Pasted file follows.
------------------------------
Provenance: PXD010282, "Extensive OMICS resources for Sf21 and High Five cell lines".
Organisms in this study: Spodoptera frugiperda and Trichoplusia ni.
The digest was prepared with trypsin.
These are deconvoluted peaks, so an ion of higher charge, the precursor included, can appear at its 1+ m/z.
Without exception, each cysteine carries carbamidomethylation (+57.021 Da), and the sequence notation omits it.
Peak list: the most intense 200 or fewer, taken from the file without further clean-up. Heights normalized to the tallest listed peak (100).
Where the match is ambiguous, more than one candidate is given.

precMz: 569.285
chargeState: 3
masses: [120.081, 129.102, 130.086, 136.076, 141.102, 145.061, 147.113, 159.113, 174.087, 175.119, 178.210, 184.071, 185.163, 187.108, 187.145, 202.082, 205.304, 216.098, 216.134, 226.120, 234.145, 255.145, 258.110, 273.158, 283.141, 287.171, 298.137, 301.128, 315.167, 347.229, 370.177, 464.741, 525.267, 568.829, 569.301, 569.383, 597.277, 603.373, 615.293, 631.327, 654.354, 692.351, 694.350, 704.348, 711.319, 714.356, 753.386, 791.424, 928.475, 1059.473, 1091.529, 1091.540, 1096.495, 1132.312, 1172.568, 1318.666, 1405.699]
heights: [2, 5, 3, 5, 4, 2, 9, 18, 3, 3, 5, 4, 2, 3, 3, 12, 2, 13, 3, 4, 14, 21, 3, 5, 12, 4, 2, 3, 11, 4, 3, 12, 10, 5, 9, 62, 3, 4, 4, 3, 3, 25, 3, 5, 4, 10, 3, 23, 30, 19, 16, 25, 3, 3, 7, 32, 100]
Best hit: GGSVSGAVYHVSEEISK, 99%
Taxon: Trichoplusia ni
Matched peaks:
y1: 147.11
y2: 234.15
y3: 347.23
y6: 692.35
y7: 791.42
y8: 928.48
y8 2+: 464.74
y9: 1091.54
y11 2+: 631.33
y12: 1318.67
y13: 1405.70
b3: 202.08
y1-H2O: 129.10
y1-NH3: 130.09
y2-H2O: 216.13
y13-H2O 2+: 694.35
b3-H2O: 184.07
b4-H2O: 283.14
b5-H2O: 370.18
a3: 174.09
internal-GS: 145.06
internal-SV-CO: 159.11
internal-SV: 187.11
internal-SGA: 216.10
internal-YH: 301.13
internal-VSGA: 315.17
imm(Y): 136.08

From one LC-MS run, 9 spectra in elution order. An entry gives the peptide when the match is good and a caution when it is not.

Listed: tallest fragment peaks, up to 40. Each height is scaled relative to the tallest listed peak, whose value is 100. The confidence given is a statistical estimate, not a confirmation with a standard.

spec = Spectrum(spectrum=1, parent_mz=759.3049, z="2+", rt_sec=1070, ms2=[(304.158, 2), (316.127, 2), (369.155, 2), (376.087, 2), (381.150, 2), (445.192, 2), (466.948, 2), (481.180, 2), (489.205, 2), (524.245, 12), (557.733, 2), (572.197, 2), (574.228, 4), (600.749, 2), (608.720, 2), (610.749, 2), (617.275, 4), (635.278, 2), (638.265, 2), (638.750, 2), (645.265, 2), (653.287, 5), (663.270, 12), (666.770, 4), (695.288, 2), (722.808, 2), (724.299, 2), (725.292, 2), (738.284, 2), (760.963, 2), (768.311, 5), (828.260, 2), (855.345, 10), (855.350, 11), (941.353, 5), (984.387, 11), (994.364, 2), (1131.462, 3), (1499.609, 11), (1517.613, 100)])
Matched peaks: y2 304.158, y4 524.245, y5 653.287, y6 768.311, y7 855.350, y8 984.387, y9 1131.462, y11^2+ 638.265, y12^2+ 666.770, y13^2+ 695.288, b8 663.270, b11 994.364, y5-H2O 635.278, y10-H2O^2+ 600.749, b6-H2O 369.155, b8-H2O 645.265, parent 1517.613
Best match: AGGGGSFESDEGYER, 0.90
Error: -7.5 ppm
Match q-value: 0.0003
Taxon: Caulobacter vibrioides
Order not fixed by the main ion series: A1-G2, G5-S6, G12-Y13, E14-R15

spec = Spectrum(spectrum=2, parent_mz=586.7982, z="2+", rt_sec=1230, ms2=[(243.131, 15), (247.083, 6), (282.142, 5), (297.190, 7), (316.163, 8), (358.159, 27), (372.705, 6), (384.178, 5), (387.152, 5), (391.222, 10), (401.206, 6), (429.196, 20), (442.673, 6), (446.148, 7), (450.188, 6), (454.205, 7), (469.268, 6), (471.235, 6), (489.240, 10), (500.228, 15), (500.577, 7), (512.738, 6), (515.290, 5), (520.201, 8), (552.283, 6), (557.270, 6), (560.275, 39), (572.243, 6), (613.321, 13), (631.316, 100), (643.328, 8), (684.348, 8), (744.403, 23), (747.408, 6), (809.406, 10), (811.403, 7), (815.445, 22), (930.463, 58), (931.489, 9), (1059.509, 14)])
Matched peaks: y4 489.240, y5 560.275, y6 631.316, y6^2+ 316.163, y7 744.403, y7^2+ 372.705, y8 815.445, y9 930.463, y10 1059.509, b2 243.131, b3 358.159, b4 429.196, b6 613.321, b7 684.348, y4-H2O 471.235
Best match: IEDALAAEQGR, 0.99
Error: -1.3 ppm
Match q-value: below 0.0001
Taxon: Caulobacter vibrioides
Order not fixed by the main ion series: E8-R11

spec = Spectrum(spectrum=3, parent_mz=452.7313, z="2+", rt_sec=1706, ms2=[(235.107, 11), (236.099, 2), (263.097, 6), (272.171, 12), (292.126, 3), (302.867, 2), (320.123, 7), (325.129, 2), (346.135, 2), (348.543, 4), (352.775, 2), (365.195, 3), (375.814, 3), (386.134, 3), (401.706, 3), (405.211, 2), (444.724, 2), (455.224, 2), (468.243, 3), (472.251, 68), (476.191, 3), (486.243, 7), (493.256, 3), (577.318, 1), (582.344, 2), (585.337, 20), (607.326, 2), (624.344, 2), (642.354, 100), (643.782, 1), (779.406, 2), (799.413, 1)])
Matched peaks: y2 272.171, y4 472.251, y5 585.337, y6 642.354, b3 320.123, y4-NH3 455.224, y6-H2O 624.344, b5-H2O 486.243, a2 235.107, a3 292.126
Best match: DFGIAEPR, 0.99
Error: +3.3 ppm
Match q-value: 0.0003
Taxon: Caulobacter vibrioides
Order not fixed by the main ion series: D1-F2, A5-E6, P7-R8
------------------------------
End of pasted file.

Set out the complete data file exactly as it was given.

Provenance: PXD010282, "Extensive OMICS resources for Sf21 and High Five cell lines".
Organisms in this study: Spodoptera frugiperda and Trichoplusia ni.
The digest was prepared with trypsin.
These are deconvoluted peaks, so an ion of higher charge, the precursor included, can appear at its 1+ m/z.
Without exception, each cysteine carries carbamidomethylation (+57.021 Da), and the sequence notation omits it.
Peak list: the most intense 200 or fewer, taken from the file without further clean-up. Heights normalized to the tallest listed peak (100).
Where the match is ambiguous, more than one candidate is given.

precMz: 569.285
chargeState: 3
masses: [120.081, 129.102, 130.086, 136.076, 141.102, 145.061, 147.113, 159.113, 174.087, 175.119, 178.210, 184.071, 185.163, 187.108, 187.145, 202.082, 205.304, 216.098, 216.134, 226.120, 234.145, 255.145, 258.110, 273.158, 283.141, 287.171, 298.137, 301.128, 315.167, 347.229, 370.177, 464.741, 525.267, 568.829, 569.301, 569.383, 597.277, 603.373, 615.293, 631.327, 654.354, 692.351, 694.350, 704.348, 711.319, 714.356, 753.386, 791.424, 928.475, 1059.473, 1091.529, 1091.540, 1096.495, 1132.312, 1172.568, 1318.666, 1405.699]
heights: [2, 5, 3, 5, 4, 2, 9, 18, 3, 3, 5, 4, 2, 3, 3, 12, 2, 13, 3, 4, 14, 21, 3, 5, 12, 4, 2, 3, 11, 4, 3, 12, 10, 5, 9, 62, 3, 4, 4, 3, 3, 25, 3, 5, 4, 10, 3, 23, 30, 19, 16, 25, 3, 3, 7, 32, 100]
Best hit: GGSVSGAVYHVSEEISK, 99%
Taxon: Trichoplusia ni
Matched peaks:
y1: 147.11
y2: 234.15
y3: 347.23
y6: 692.35
y7: 791.42
y8: 928.48
y8 2+: 464.74
y9: 1091.54
y11 2+: 631.33
y12: 1318.67
y13: 1405.70
b3: 202.08
y1-H2O: 129.10
y1-NH3: 130.09
y2-H2O: 216.13
y13-H2O 2+: 694.35
b3-H2O: 184.07
b4-H2O: 283.14
b5-H2O: 370.18
a3: 174.09
internal-GS: 145.06
internal-SV-CO: 159.11
internal-SV: 187.11
internal-SGA: 216.10
internal-YH: 301.13
internal-VSGA: 315.17
imm(Y): 136.08

From one LC-MS run, 9 spectra in elution order. An entry gives the peptide when the match is good and a caution when it is not.

Listed: tallest fragment peaks, up to 40. Each height is scaled relative to the tallest listed peak, whose value is 100. The confidence given is a statistical estimate, not a confirmation with a standard.

spec = Spectrum(spectrum=1, parent_mz=759.3049, z="2+", rt_sec=1070, ms2=[(304.158, 2), (316.127, 2), (369.155, 2), (376.087, 2), (381.150, 2), (445.192, 2), (466.948, 2), (481.180, 2), (489.205, 2), (524.245, 12), (557.733, 2), (572.197, 2), (574.228, 4), (600.749, 2), (608.720, 2), (610.749, 2), (617.275, 4), (635.278, 2), (638.265, 2), (638.750, 2), (645.265, 2), (653.287, 5), (663.270, 12), (666.770, 4), (695.288, 2), (722.808, 2), (724.299, 2), (725.292, 2), (738.284, 2), (760.963, 2), (768.311, 5), (828.260, 2), (855.345, 10), (855.350, 11), (941.353, 5), (984.387, 11), (994.364, 2), (1131.462, 3), (1499.609, 11), (1517.613, 100)])
Matched peaks: y2 304.158, y4 524.245, y5 653.287, y6 768.311, y7 855.350, y8 984.387, y9 1131.462, y11^2+ 638.265, y12^2+ 666.770, y13^2+ 695.288, b8 663.270, b11 994.364, y5-H2O 635.278, y10-H2O^2+ 600.749, b6-H2O 369.155, b8-H2O 645.265, parent 1517.613
Best match: AGGGGSFESDEGYER, 0.90
Error: -7.5 ppm
Match q-value: 0.0003
Taxon: Caulobacter vibrioides
Order not fixed by the main ion series: A1-G2, G5-S6, G12-Y13, E14-R15

spec = Spectrum(spectrum=2, parent_mz=586.7982, z="2+", rt_sec=1230, ms2=[(243.131, 15), (247.083, 6), (282.142, 5), (297.190, 7), (316.163, 8), (358.159, 27), (372.705, 6), (384.178, 5), (387.152, 5), (391.222, 10), (401.206, 6), (429.196, 20), (442.673, 6), (446.148, 7), (450.188, 6), (454.205, 7), (469.268, 6), (471.235, 6), (489.240, 10), (500.228, 15), (500.577, 7), (512.738, 6), (515.290, 5), (520.201, 8), (552.283, 6), (557.270, 6), (560.275, 39), (572.243, 6), (613.321, 13), (631.316, 100), (643.328, 8), (684.348, 8), (744.403, 23), (747.408, 6), (809.406, 10), (811.403, 7), (815.445, 22), (930.463, 58), (931.489, 9), (1059.509, 14)])
Matched peaks: y4 489.240, y5 560.275, y6 631.316, y6^2+ 316.163, y7 744.403, y7^2+ 372.705, y8 815.445, y9 930.463, y10 1059.509, b2 243.131, b3 358.159, b4 429.196, b6 613.321, b7 684.348, y4-H2O 471.235
Best match: IEDALAAEQGR, 0.99
Error: -1.3 ppm
Match q-value: below 0.0001
Taxon: Caulobacter vibrioides
Order not fixed by the main ion series: E8-R11

spec = Spectrum(spectrum=3, parent_mz=452.7313, z="2+", rt_sec=1706, ms2=[(235.107, 11), (236.099, 2), (263.097, 6), (272.171, 12), (292.126, 3), (302.867, 2), (320.123, 7), (325.129, 2), (346.135, 2), (348.543, 4), (352.775, 2), (365.195, 3), (375.814, 3), (386.134, 3), (401.706, 3), (405.211, 2), (444.724, 2), (455.224, 2), (468.243, 3), (472.251, 68), (476.191, 3), (486.243, 7), (493.256, 3), (577.318, 1), (582.344, 2), (585.337, 20), (607.326, 2), (624.344, 2), (642.354, 100), (643.782, 1), (779.406, 2), (799.413, 1)])
Matched peaks: y2 272.171, y4 472.251, y5 585.337, y6 642.354, b3 320.123, y4-NH3 455.224, y6-H2O 624.344, b5-H2O 486.243, a2 235.107, a3 292.126
Best match: DFGIAEPR, 0.99
Error: +3.3 ppm
Match q-value: 0.0003
Taxon: Caulobacter vibrioides
Order not fixed by the main ion series: D1-F2, A5-E6, P7-R8